The Playbook Club
The Playboy Club might be the lamest piece of TV drama programming that NBC has puked up to date. It is so cliché and tired it is a challenge to generate words for it that aren’t equally cliché and tired. This is a truly uninspiring bit of misogyny. It does serve to remind us of how in many ways the media age managed to co-opt the women’s liberation movement and turn the agitating domestic servants into objects of pleasure all while granting the illusion that this would somehow make women freer. In the 1960’s the male dominated establishment, said to the progressively pushy fairer sex, “Sure you can take a bigger, more visible role in the affairs of the world; would you mind trying this mini skirt on?” And so the 60’s ushered in the women’s new found power to compete economically with men as long as they used their bodies to do it. And hurray, now we have a show to celebrate that Faustian victory. Avoid this show like a date with a drunken life insurance agent.
I don’t really hate this show but I also wouldn’t date it. I am an easy target for procedurals where the star has special acuity-think Monk, Psyche, Lie to Me. Yet this show seems like such a retread, with little promise, maybe it gets better with time but I would be unwilling to give it the time. The supporting cast of characters is flat, the art direction is uninspired… and so I pass.
The Secret Circle
Really why do I even take the time to watch anything the CW puts out? (Maybe because with the show Nikita they eeked one out.) The Secret Circle continues CW’s strong tradition that “if we program for the sixteen and under we don’t have to put any thought into the writing.” This show though was worse than simply unimaginative; it also seemed at times to border on child pornography. It’s a bit disturbing, not because it is a moralistic issue, but because it just such a bad idea. It takes an extraordinary level of talent to turn pedophilia into literature (think Nabokov) and these writers aren’t even in the same universe. What you are left with is the idea that you can simply attract views by depicting tantalizing teenage sexpots. That is the very definition of prurient pandering. Sigh…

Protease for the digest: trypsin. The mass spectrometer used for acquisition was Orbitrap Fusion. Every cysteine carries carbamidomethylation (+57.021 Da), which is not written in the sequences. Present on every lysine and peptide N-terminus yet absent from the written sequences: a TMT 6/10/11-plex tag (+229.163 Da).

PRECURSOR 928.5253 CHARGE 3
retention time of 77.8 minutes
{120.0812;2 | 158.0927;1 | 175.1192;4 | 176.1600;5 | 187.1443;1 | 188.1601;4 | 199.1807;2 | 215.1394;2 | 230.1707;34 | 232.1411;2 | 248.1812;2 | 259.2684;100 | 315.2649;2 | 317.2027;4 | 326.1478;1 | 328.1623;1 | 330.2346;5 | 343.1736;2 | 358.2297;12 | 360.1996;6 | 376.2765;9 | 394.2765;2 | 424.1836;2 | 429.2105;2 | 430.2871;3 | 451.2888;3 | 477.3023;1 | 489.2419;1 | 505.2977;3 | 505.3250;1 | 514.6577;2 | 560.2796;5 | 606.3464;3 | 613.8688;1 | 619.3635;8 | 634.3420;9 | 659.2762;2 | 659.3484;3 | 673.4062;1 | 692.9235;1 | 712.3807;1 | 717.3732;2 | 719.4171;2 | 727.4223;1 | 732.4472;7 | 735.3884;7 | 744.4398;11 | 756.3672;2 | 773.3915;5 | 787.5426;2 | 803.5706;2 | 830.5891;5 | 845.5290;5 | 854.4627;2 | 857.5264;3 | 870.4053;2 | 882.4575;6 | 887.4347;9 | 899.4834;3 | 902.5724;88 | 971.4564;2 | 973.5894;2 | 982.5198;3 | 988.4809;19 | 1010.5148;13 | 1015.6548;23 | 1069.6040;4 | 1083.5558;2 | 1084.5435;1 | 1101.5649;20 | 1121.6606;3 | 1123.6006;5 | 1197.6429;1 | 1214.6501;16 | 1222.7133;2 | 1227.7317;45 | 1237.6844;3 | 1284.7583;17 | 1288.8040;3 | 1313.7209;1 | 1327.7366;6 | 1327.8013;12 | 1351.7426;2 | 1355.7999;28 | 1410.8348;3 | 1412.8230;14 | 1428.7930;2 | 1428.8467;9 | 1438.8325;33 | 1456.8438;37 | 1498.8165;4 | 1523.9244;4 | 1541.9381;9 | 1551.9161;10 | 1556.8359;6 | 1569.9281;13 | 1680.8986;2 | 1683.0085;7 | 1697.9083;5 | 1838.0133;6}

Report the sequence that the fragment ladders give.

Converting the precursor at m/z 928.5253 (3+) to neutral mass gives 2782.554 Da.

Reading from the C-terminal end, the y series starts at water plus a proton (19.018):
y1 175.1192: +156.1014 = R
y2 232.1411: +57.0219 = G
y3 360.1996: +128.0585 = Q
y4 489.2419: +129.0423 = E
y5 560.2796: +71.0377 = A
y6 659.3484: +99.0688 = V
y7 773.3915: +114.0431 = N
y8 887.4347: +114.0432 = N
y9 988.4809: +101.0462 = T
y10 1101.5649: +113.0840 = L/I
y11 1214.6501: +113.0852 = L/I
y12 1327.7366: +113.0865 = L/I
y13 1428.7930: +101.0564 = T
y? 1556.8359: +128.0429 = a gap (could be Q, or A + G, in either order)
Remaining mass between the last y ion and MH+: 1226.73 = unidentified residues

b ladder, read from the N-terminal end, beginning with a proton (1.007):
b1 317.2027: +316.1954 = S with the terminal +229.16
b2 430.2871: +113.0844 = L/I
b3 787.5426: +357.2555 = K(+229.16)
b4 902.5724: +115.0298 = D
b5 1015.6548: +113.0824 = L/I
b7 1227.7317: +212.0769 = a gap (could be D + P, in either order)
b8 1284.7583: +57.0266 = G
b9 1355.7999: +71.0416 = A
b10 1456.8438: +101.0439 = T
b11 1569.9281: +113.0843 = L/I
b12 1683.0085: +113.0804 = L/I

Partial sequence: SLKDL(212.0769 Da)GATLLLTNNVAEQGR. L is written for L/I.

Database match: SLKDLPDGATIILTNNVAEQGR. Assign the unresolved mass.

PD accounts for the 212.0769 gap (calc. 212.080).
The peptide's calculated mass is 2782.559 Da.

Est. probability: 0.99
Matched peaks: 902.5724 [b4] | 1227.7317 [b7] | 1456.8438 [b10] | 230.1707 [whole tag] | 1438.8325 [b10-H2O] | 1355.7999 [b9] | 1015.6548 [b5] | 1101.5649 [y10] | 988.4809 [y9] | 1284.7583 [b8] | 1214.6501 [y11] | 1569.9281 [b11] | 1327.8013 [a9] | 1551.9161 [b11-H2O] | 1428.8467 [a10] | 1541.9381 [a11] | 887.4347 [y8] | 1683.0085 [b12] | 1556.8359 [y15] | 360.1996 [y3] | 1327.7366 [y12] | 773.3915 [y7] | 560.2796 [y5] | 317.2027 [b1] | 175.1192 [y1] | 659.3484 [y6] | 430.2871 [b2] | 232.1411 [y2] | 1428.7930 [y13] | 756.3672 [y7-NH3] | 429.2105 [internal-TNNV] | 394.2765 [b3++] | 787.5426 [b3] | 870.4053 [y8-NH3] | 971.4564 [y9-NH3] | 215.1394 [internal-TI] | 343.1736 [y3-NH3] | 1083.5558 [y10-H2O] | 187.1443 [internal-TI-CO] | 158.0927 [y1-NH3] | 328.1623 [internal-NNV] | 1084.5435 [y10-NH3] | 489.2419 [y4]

This new comedy is like 7UP: Light, fizzy, and a little too sweet, but still, if you’re thirsty it might be refreshing. I don’t think it can compete with comedies like Raising Hope or 30 Rock, but it is a funny look at being new parents and has Maya Rudolph as a comedic gold mine. Not much else to say, check it out if you have the time, no foul if you miss it though.
The new Sarah Michelle Gellar vehicle is a thriller based on an evil twin sister plot. And I don’t hate it. (Could CW come up with a second show I sort of like?) Watching the pilot was like a first date that you feel isn’t going to work out at first but by the end of the night you are surprised and you are willing to go on a second date, at least to see where things go. This show is fraught with pitfalls and could spin out quickly but I’m hoping (improbably) that the writers have a good story up their sleeves. Let’s wait and see…
Maria Bello is a superlative actress and she might be in the best new police procedural in a long time (at least since Homicide.) The first episode hooked me with good writing, and well-developed characters all around. I also loved the stressed out art direction, and slightly manic lighting. If you can nail the roles and avoid tripping on the story you are half way there. Prime suspect is definitely half way there. To go all the way they will need to work hard to uncover police stories that matter. No easy task in this overdone genre. But one possibility is to go very deeply and meaningfully into what it means to stand up for justice in a world where injustice seems almost predestined. How does she compete not just as a woman in a man’s world but as a conscious being in an entropic material world?